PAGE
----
Her words, “When I am dead and opened up, they will find Calais written on my heart” broke my heart.

    Reply
  12. Ben

    I have to say I am interested in reading about Henry VIII himself. That latter portion of his reign / life gets little attention in comparison with the “King’s Great Matter.”

    Reply
  13. Terrylee Warren

    I don’t have a particular favorite about this book. I want to learn about all three of them. Thanks for the opportunity to win your book. Good luck to everybody but i hope i win. Thank you

    Reply
  14. Christopher King

    I’d like to know more about Mary. My school’s history curriculum was Henry- and Elizabeth-centric. Mary’s fate was mentioned and not much else.

    Reply
  15. Sara Sussman

    One of my favorite Tudor Historical Figures is Anne Boleyn, Her strength and tenacity proved that Women were a force to be reckoned with even when women were repressed and supposed to be meek.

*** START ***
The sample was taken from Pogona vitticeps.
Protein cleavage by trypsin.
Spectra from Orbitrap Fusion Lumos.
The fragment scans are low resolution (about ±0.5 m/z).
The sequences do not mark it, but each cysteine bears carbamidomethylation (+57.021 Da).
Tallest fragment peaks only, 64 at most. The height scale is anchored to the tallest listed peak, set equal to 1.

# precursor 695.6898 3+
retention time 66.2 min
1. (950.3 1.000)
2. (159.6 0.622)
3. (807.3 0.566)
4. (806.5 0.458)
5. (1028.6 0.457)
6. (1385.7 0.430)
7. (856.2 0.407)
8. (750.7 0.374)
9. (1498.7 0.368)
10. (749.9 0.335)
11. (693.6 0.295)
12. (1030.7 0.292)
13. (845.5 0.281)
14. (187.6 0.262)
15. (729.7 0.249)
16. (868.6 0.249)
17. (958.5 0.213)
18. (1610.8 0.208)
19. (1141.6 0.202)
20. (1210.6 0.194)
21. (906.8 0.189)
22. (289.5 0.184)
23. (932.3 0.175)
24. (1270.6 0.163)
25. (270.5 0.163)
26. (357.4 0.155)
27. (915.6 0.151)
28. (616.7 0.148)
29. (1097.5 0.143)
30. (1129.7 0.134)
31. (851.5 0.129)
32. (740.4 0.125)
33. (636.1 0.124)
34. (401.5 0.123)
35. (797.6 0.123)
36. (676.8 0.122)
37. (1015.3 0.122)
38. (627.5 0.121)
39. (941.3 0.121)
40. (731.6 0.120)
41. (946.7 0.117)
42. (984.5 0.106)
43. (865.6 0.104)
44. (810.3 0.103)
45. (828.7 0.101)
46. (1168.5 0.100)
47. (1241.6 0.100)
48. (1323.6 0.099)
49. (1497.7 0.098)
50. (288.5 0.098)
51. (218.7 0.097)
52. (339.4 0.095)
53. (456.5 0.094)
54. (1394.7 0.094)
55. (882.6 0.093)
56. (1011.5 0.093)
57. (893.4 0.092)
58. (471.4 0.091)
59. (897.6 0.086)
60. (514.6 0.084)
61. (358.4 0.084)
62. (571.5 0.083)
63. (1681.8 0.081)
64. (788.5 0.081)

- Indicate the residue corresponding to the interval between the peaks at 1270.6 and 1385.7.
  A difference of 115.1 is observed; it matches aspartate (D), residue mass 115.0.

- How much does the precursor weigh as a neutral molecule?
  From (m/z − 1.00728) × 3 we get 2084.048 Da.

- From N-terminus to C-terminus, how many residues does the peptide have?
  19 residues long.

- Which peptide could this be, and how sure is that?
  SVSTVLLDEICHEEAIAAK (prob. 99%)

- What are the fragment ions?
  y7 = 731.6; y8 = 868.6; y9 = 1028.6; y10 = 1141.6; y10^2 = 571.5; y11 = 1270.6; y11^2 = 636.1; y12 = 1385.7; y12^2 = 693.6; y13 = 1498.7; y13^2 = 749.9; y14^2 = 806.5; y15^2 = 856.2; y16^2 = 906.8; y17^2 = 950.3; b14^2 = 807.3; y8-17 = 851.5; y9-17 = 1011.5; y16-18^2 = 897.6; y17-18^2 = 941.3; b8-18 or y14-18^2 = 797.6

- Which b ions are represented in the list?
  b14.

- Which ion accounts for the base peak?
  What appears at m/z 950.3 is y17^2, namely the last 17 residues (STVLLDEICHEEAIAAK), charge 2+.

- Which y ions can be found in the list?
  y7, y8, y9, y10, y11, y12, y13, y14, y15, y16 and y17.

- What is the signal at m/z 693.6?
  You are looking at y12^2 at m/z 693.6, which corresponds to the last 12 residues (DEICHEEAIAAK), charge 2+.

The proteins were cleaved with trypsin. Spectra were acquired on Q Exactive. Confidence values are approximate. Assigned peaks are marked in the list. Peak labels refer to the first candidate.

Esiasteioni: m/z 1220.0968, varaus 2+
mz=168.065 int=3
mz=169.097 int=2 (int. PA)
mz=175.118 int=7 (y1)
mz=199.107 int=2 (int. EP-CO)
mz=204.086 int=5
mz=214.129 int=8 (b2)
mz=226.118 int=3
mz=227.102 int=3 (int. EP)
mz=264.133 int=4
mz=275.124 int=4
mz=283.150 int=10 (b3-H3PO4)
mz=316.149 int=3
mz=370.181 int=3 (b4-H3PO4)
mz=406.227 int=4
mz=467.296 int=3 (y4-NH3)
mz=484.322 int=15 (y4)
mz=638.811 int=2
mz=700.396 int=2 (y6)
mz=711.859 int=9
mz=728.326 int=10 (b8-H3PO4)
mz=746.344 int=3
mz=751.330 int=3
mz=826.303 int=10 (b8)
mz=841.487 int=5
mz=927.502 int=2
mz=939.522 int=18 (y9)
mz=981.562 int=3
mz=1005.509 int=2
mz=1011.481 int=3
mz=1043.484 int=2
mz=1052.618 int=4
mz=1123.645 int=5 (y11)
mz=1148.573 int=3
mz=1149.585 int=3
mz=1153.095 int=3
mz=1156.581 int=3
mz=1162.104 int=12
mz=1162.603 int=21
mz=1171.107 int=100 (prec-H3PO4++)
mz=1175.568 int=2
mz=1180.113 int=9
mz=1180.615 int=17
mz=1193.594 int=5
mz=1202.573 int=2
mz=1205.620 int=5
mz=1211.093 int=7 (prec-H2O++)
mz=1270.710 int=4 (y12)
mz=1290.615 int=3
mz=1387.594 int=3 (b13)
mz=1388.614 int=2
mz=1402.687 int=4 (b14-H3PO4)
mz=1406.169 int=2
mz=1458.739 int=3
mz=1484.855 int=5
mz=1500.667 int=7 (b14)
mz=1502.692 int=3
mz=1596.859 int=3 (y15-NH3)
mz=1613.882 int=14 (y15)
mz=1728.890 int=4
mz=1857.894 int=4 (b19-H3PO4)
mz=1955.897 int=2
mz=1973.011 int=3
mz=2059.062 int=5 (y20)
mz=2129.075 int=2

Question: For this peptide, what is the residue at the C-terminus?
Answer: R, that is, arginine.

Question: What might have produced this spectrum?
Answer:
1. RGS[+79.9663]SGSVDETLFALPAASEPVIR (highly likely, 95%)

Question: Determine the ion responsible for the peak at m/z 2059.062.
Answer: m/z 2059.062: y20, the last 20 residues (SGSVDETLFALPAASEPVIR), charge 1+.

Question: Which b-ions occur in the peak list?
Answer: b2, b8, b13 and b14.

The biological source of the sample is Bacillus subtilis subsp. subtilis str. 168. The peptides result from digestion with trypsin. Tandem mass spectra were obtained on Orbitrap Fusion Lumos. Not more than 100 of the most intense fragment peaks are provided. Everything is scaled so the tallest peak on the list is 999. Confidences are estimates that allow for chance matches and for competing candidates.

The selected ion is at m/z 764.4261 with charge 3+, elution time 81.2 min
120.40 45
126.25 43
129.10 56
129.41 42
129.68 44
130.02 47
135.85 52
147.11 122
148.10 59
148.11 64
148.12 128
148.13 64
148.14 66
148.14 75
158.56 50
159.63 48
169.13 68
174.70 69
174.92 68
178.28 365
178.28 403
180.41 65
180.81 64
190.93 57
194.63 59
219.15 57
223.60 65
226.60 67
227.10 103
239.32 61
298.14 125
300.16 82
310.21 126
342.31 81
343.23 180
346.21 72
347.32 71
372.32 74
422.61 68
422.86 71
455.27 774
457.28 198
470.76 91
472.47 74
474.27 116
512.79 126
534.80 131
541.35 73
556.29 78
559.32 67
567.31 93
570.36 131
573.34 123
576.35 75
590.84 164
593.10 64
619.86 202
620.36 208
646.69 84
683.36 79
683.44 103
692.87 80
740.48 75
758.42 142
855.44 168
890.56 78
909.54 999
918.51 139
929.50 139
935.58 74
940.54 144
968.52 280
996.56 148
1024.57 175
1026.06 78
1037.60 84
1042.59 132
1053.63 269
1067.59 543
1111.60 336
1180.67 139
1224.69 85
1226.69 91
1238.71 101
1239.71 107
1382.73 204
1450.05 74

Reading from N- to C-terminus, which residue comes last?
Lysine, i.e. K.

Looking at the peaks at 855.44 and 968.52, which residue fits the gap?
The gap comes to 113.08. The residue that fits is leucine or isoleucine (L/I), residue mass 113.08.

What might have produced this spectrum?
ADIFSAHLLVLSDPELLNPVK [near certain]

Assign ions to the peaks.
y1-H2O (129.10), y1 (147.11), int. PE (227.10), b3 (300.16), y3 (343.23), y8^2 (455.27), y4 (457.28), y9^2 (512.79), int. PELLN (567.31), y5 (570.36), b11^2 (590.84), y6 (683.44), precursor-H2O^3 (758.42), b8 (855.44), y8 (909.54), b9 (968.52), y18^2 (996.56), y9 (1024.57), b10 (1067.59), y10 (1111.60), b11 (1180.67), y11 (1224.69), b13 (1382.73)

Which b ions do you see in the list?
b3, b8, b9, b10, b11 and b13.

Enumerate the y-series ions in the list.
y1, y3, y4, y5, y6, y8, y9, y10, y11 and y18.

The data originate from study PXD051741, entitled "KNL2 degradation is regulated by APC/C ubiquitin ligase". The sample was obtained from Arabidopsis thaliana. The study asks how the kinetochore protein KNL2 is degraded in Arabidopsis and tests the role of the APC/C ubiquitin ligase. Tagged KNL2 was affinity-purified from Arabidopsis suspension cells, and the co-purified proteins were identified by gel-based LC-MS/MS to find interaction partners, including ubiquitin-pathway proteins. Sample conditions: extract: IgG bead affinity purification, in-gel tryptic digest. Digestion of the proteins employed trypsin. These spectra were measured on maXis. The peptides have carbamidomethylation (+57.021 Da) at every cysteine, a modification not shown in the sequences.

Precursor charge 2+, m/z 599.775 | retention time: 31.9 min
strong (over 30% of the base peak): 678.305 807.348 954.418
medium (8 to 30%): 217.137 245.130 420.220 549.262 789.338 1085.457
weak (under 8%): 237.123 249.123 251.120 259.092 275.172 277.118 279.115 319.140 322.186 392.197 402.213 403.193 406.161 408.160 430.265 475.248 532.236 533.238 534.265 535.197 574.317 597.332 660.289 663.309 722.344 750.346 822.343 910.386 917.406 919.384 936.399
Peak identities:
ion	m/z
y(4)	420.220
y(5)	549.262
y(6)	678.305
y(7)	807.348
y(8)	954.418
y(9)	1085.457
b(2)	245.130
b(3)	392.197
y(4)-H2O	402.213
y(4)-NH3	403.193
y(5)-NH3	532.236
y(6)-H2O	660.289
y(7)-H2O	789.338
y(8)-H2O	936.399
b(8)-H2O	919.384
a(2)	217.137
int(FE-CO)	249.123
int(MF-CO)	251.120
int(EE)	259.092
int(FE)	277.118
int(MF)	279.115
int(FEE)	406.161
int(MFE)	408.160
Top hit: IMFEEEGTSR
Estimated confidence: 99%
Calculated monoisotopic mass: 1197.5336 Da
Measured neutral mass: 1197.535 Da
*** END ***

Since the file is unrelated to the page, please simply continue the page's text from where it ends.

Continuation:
Reply
  16. Katerina Nguyen

    My favourite historical figure is Mary Tudor, daughter of Henry VIII. Her past intrigues me, the cruelty she received as a child that shaped her future. I admired her strength, standing tall and proud in a sea of enemies. She uphold her religion with her head high, and she never forgot her birth. That is real strength. Really looking forward to read about her.

    Reply